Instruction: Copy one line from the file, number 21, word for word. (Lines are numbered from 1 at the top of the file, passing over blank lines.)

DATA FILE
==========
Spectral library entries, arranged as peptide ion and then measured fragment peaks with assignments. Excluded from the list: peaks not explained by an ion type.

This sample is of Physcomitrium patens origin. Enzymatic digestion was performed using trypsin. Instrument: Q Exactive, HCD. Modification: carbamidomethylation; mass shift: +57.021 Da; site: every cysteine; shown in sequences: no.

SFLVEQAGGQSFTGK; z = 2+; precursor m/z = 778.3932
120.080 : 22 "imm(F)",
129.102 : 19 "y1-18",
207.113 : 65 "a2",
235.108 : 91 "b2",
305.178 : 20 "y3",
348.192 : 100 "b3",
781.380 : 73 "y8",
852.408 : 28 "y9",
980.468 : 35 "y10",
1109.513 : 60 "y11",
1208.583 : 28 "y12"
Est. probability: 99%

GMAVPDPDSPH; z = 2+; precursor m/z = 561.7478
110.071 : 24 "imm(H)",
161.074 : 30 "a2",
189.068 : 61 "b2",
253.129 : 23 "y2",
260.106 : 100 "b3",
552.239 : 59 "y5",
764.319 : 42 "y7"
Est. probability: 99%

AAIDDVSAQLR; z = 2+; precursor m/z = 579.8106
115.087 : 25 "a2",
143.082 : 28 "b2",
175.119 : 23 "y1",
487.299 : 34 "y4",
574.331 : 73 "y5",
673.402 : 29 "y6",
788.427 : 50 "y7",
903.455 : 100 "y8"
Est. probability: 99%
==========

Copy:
260.106 : 100 "b3",